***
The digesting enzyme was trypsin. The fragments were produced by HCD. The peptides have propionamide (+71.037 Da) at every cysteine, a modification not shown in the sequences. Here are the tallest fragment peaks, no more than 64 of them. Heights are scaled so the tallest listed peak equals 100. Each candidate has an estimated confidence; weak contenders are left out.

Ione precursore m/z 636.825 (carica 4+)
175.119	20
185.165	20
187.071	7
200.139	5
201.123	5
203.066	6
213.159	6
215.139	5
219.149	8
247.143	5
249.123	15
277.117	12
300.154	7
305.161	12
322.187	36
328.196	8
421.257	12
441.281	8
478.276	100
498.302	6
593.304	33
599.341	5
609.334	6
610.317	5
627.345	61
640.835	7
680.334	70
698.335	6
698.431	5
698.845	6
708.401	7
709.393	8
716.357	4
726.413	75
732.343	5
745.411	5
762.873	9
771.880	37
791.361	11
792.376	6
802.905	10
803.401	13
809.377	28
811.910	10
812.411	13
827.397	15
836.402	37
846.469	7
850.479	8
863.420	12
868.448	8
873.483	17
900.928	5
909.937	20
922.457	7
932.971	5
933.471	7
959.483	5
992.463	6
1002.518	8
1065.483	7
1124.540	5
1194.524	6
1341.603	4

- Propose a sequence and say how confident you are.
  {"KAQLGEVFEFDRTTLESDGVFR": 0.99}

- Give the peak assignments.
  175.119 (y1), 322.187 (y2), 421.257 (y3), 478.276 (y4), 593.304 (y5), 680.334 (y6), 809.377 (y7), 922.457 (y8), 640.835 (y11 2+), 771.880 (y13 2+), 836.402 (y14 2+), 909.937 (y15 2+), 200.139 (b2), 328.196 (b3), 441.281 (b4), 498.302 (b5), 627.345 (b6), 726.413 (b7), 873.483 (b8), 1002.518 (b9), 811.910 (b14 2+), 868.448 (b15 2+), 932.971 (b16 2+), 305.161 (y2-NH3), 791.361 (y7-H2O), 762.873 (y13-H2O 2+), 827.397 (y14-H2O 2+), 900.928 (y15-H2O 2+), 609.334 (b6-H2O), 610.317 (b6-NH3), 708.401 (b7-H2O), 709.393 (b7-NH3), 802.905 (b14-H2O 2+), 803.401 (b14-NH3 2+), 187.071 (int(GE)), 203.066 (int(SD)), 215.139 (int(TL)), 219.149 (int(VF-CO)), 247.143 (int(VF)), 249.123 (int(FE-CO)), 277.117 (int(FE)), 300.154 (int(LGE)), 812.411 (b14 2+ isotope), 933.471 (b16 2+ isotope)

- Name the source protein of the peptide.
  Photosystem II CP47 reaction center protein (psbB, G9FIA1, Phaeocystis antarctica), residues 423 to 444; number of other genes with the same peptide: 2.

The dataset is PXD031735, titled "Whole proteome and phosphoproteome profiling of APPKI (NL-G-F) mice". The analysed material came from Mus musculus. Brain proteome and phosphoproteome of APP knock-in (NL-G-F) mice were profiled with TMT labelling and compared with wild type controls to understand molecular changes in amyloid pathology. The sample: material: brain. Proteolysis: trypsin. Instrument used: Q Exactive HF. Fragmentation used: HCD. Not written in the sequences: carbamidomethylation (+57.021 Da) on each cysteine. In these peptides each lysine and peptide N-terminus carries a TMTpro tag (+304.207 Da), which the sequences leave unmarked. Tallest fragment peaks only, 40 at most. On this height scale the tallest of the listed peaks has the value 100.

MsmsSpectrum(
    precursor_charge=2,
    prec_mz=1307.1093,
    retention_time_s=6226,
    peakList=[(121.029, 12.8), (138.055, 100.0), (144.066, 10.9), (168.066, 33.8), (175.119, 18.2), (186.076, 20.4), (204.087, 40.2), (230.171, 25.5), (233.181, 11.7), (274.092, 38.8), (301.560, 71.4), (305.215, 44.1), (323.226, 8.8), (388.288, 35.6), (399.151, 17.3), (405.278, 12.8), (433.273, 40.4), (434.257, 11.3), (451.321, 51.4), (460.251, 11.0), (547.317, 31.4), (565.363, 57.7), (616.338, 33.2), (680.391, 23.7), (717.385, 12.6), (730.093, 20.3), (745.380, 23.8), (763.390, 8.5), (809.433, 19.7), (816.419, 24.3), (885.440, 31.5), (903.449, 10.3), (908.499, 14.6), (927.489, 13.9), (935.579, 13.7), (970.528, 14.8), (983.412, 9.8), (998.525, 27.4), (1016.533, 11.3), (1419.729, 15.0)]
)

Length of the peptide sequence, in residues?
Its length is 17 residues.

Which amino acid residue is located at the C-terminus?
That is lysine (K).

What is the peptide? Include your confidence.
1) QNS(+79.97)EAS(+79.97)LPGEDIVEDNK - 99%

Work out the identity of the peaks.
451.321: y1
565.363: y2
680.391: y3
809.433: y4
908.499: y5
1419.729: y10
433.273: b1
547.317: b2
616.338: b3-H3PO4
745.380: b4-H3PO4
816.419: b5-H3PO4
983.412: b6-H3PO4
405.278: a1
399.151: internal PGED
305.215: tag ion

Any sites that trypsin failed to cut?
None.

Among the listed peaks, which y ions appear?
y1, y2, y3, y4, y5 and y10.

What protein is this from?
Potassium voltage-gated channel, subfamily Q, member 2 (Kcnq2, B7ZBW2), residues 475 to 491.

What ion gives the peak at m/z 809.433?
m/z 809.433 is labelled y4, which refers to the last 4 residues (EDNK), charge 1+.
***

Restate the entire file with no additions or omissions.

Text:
The digesting enzyme was trypsin. The fragments were produced by HCD. The peptides have propionamide (+71.037 Da) at every cysteine, a modification not shown in the sequences. Here are the tallest fragment peaks, no more than 64 of them. Heights are scaled so the tallest listed peak equals 100. Each candidate has an estimated confidence; weak contenders are left out.

Ione precursore m/z 636.825 (carica 4+)
175.119	20
185.165	20
187.071	7
200.139	5
201.123	5
203.066	6
213.159	6
215.139	5
219.149	8
247.143	5
249.123	15
277.117	12
300.154	7
305.161	12
322.187	36
328.196	8
421.257	12
441.281	8
478.276	100
498.302	6
593.304	33
599.341	5
609.334	6
610.317	5
627.345	61
640.835	7
680.334	70
698.335	6
698.431	5
698.845	6
708.401	7
709.393	8
716.357	4
726.413	75
732.343	5
745.411	5
762.873	9
771.880	37
791.361	11
792.376	6
802.905	10
803.401	13
809.377	28
811.910	10
812.411	13
827.397	15
836.402	37
846.469	7
850.479	8
863.420	12
868.448	8
873.483	17
900.928	5
909.937	20
922.457	7
932.971	5
933.471	7
959.483	5
992.463	6
1002.518	8
1065.483	7
1124.540	5
1194.524	6
1341.603	4

- Propose a sequence and say how confident you are.
  {"KAQLGEVFEFDRTTLESDGVFR": 0.99}

- Give the peak assignments.
  175.119 (y1), 322.187 (y2), 421.257 (y3), 478.276 (y4), 593.304 (y5), 680.334 (y6), 809.377 (y7), 922.457 (y8), 640.835 (y11 2+), 771.880 (y13 2+), 836.402 (y14 2+), 909.937 (y15 2+), 200.139 (b2), 328.196 (b3), 441.281 (b4), 498.302 (b5), 627.345 (b6), 726.413 (b7), 873.483 (b8), 1002.518 (b9), 811.910 (b14 2+), 868.448 (b15 2+), 932.971 (b16 2+), 305.161 (y2-NH3), 791.361 (y7-H2O), 762.873 (y13-H2O 2+), 827.397 (y14-H2O 2+), 900.928 (y15-H2O 2+), 609.334 (b6-H2O), 610.317 (b6-NH3), 708.401 (b7-H2O), 709.393 (b7-NH3), 802.905 (b14-H2O 2+), 803.401 (b14-NH3 2+), 187.071 (int(GE)), 203.066 (int(SD)), 215.139 (int(TL)), 219.149 (int(VF-CO)), 247.143 (int(VF)), 249.123 (int(FE-CO)), 277.117 (int(FE)), 300.154 (int(LGE)), 812.411 (b14 2+ isotope), 933.471 (b16 2+ isotope)

- Name the source protein of the peptide.
  Photosystem II CP47 reaction center protein (psbB, G9FIA1, Phaeocystis antarctica), residues 423 to 444; number of other genes with the same peptide: 2.

The dataset is PXD031735, titled "Whole proteome and phosphoproteome profiling of APPKI (NL-G-F) mice". The analysed material came from Mus musculus. Brain proteome and phosphoproteome of APP knock-in (NL-G-F) mice were profiled with TMT labelling and compared with wild type controls to understand molecular changes in amyloid pathology. The sample: material: brain. Proteolysis: trypsin. Instrument used: Q Exactive HF. Fragmentation used: HCD. Not written in the sequences: carbamidomethylation (+57.021 Da) on each cysteine. In these peptides each lysine and peptide N-terminus carries a TMTpro tag (+304.207 Da), which the sequences leave unmarked. Tallest fragment peaks only, 40 at most. On this height scale the tallest of the listed peaks has the value 100.

MsmsSpectrum(
    precursor_charge=2,
    prec_mz=1307.1093,
    retention_time_s=6226,
    peakList=[(121.029, 12.8), (138.055, 100.0), (144.066, 10.9), (168.066, 33.8), (175.119, 18.2), (186.076, 20.4), (204.087, 40.2), (230.171, 25.5), (233.181, 11.7), (274.092, 38.8), (301.560, 71.4), (305.215, 44.1), (323.226, 8.8), (388.288, 35.6), (399.151, 17.3), (405.278, 12.8), (433.273, 40.4), (434.257, 11.3), (451.321, 51.4), (460.251, 11.0), (547.317, 31.4), (565.363, 57.7), (616.338, 33.2), (680.391, 23.7), (717.385, 12.6), (730.093, 20.3), (745.380, 23.8), (763.390, 8.5), (809.433, 19.7), (816.419, 24.3), (885.440, 31.5), (903.449, 10.3), (908.499, 14.6), (927.489, 13.9), (935.579, 13.7), (970.528, 14.8), (983.412, 9.8), (998.525, 27.4), (1016.533, 11.3), (1419.729, 15.0)]
)

Length of the peptide sequence, in residues?
Its length is 17 residues.

Which amino acid residue is located at the C-terminus?
That is lysine (K).

What is the peptide? Include your confidence.
1) QNS(+79.97)EAS(+79.97)LPGEDIVEDNK - 99%

Work out the identity of the peaks.
451.321: y1
565.363: y2
680.391: y3
809.433: y4
908.499: y5
1419.729: y10
433.273: b1
547.317: b2
616.338: b3-H3PO4
745.380: b4-H3PO4
816.419: b5-H3PO4
983.412: b6-H3PO4
405.278: a1
399.151: internal PGED
305.215: tag ion

Any sites that trypsin failed to cut?
None.

Among the listed peaks, which y ions appear?
y1, y2, y3, y4, y5 and y10.

What protein is this from?
Potassium voltage-gated channel, subfamily Q, member 2 (Kcnq2, B7ZBW2), residues 475 to 491.

What ion gives the peak at m/z 809.433?
m/z 809.433 is labelled y4, which refers to the last 4 residues (EDNK), charge 1+.